More than 15 years after a U.S. Predator drone launched its first Hellfire missile, the U.S. remains reluctant to sell armed drones to even its closest allies. That hesitation in selling armed drones has left the door open for countries such as Israel and China to dominate military drone sales across the world. Now the U.S. government runs the risk of losing influence in a world of drone proliferation unless it reconsiders its policy on sales of military drones, according to a new report.
That U.S. reluctance to sell armed drones partly relies upon outdated assumptions based on preserving military drone technology as a unique weapon in the U.S. military’s arsenal, says Paul Scharre, project director for the 20YY Warfare Initiative at the Center for a New American Security (CNAS). In a report titled “Drone Proliferation: Policy Choices for the Trump Administration,” Scharre and his CNAS colleagues argue that use of armed drones will continue to spread across the world regardless of whether or not the United States sells its own military drone technologies. They point out that more than 30 countries already have or are developing armed drones.
“Our current approach to exporting military drones and transparency regarding drone strikes is a bit of a holdover from the world of 15 years ago, when the technology was kind of special and the U.S. had a substantive lead relative to other countries,” Scharre says. “But in 2017, it doesn’t make sense when China is selling drones hand over fist to other countries, including U.S. partners.”
Israel has reigned as the world’s top exporter of military drones by accounting for 60% of international drone transfers in the past three decades. But China has taken the lead in selling armed drones and is not far behind in overall military drone sales. The global market for military drones was worth $8.6 billion in 2016 and could grow to $13.7 billion by 2026, according to a recent ReportLinker study. An even more bullish report by Statistics MRCsuggested that the global market could surpass $22 billion by 2022.
The U.S. government has only approved sales of armed military drones to the United Kingdom and Italy so far. By comparison, China has taken the lead in selling armed drones to countries such as Egypt, Iraq, Kazakhstan, Myanmar, Nigeria, Pakistan, Saudi Arabia, Turkmenistan, and the United Arab Emirates. China has also sold its CH-4 drone–a military drone strikingly similar in design to the U.S. Reaper drone–to U.S. allies such as Jordan, Saudi Arabia, and Iraq.
U.S. reluctance to sell military drones has even extended to unarmed types. In 2014, the Obama administration shut down an attempt by the country of Jordan to acquire Predator XP drones. Scharre and his colleagues describe that decision as “surprising” given that Jordan has previously bought U.S. F-16 fighter aircraft and receives over $300 million in military aid from the United States each year. Rebuffed by the U.S. government Jordan ended up purchasing Chinese CH-4 drones for its military.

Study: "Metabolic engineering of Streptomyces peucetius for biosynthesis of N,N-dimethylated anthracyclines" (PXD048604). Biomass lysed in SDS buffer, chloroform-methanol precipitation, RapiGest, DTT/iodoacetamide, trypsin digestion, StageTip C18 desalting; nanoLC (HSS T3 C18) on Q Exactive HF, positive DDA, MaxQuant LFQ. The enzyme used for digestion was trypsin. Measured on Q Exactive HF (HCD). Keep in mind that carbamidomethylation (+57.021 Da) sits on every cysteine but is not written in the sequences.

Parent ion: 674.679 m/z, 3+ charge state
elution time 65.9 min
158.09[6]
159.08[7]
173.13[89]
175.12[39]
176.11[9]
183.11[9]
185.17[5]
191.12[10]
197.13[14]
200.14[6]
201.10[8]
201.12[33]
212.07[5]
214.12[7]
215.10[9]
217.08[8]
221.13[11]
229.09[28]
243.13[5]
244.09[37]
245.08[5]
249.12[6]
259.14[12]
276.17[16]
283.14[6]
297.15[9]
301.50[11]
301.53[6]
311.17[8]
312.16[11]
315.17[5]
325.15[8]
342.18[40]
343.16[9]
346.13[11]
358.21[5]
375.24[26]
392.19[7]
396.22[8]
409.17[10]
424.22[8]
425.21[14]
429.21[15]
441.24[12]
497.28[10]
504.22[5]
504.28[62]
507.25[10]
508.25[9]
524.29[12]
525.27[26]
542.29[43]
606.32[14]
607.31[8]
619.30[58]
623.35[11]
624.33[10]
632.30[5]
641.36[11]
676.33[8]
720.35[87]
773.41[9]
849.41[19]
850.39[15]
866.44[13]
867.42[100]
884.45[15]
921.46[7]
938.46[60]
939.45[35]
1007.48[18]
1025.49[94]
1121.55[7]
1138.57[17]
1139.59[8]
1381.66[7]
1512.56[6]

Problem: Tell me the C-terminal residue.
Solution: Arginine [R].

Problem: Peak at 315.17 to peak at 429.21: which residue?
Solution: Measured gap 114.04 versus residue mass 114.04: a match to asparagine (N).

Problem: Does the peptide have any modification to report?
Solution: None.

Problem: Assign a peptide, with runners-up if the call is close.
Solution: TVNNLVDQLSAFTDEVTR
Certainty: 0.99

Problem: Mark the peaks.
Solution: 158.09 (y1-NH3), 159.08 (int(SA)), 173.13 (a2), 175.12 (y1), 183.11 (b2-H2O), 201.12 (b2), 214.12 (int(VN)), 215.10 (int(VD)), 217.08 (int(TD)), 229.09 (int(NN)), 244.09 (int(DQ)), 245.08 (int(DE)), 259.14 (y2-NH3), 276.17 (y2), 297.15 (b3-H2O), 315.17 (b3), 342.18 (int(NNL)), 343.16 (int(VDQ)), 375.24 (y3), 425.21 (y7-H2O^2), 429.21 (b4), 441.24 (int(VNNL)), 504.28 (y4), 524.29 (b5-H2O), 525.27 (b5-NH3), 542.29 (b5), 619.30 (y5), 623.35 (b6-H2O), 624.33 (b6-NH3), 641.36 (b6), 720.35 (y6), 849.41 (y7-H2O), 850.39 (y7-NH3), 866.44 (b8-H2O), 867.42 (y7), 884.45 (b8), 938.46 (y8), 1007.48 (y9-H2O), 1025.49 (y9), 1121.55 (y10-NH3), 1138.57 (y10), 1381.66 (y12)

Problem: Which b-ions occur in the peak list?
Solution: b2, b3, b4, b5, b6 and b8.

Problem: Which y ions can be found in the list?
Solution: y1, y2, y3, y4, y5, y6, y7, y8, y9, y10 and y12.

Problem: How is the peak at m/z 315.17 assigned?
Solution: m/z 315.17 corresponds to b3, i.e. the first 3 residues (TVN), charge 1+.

In early 2017, China announced a historic agreement to sell as many as 300 of its Wing-Loong II attack drones to Saudi Arabia. It also reached an agreement to open a Saudi production line for the Reaper-style CH-4 drones. Such deals may help China close the sales gap with Israel, which has reigned as the world’s top exporter of military drones by accounting for 60 percent of international drone transfers in the past three decades.
The drone deals between China and U.S. allies represent more than lost business opportunities for U.S. defense contractors that produce military drones. They also represent a potential loss of influence in shaping the standards of behavior for using armed military drones.
Current U.S. policy on drone sales takes its cue from the 30-year-old Missile Technology Control Regime (MTCR) rather than any specific international agreements about exporting drones. The MTCR’s voluntary framework aims to limit exports of unmanned ballistic missile technologies and similar delivery vehicles that could carry weapons of mass destruction such as nuclear weapons.
Previous U.S. policy has typically restricted sales of drones to other countries based on a strict interpretation of the MTCR that treats drones like missiles rather than aircraft. Such an interpretation makes little sense when the U.S. is willing to sell fighter jets but not unarmed drones to a close ally, Scharre says.
The CNAS report urges the Trump administration to loosen the U.S. policy on selling armed drones by simply adopting a different interpretation of the voluntary MTCR. That way the United States can remain relevant in broader discussions about the legal and moral issues surrounding armed drones and military drone strikes.
“We can place conditions on the use of U.S. drone systems and can train buyers on methods for avoiding civilian casualties,” Scharre explains. “There are sensible measures to put in place where we can shape what the world of drone proliferation will look like.”
There are signs that the Trump administration could be open to exporting more U.S. military drones. On June 24, the Trump administration approved a $2-billion sale to India involving two dozen unarmed surveillance drones in the form of the Guardian drone, an unarmed maritime version of the MQ-9 Reaper. More armed drone sales could potentially follow.
Featured image: U.S. Air Force/Master Sgt. Dennis J. Henry Jr.
Note: This blog post is originally from Discover magazine.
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